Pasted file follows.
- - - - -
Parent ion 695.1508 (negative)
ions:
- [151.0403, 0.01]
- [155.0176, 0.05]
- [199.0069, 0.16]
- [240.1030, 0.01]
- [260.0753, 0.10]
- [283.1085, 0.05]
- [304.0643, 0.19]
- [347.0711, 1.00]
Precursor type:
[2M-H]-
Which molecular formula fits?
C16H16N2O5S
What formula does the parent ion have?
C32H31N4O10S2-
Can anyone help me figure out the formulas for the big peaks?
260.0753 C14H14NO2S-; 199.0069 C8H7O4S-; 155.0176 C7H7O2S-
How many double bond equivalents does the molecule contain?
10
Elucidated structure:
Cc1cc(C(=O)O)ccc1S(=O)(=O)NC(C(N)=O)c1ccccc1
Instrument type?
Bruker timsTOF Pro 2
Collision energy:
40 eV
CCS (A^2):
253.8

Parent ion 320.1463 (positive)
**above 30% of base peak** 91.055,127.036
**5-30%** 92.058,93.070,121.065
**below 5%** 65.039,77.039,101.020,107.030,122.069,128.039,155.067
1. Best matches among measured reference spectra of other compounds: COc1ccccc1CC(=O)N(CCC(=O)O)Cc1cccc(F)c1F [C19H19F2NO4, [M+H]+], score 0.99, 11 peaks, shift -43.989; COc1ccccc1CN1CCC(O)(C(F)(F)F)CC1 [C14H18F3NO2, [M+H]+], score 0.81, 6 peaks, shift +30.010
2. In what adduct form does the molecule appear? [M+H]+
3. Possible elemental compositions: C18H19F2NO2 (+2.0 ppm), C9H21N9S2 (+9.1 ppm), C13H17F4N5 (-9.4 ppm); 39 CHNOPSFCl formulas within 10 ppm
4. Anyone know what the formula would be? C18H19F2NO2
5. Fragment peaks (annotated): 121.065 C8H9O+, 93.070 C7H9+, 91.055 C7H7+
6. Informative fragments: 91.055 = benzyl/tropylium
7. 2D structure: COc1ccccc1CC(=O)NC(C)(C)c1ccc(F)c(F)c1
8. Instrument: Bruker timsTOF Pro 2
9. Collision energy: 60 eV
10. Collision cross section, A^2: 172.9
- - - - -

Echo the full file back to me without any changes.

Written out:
Parent ion 695.1508 (negative)
ions:
- [151.0403, 0.01]
- [155.0176, 0.05]
- [199.0069, 0.16]
- [240.1030, 0.01]
- [260.0753, 0.10]
- [283.1085, 0.05]
- [304.0643, 0.19]
- [347.0711, 1.00]
Precursor type:
[2M-H]-
Which molecular formula fits?
C16H16N2O5S
What formula does the parent ion have?
C32H31N4O10S2-
Can anyone help me figure out the formulas for the big peaks?
260.0753 C14H14NO2S-; 199.0069 C8H7O4S-; 155.0176 C7H7O2S-
How many double bond equivalents does the molecule contain?
10
Elucidated structure:
Cc1cc(C(=O)O)ccc1S(=O)(=O)NC(C(N)=O)c1ccccc1
Instrument type?
Bruker timsTOF Pro 2
Collision energy:
40 eV
CCS (A^2):
253.8

Parent ion 320.1463 (positive)
**above 30% of base peak** 91.055,127.036
**5-30%** 92.058,93.070,121.065
**below 5%** 65.039,77.039,101.020,107.030,122.069,128.039,155.067
1. Best matches among measured reference spectra of other compounds: COc1ccccc1CC(=O)N(CCC(=O)O)Cc1cccc(F)c1F [C19H19F2NO4, [M+H]+], score 0.99, 11 peaks, shift -43.989; COc1ccccc1CN1CCC(O)(C(F)(F)F)CC1 [C14H18F3NO2, [M+H]+], score 0.81, 6 peaks, shift +30.010
2. In what adduct form does the molecule appear? [M+H]+
3. Possible elemental compositions: C18H19F2NO2 (+2.0 ppm), C9H21N9S2 (+9.1 ppm), C13H17F4N5 (-9.4 ppm); 39 CHNOPSFCl formulas within 10 ppm
4. Anyone know what the formula would be? C18H19F2NO2
5. Fragment peaks (annotated): 121.065 C8H9O+, 93.070 C7H9+, 91.055 C7H7+
6. Informative fragments: 91.055 = benzyl/tropylium
7. 2D structure: COc1ccccc1CC(=O)NC(C)(C)c1ccc(F)c(F)c1
8. Instrument: Bruker timsTOF Pro 2
9. Collision energy: 60 eV
10. Collision cross section, A^2: 172.9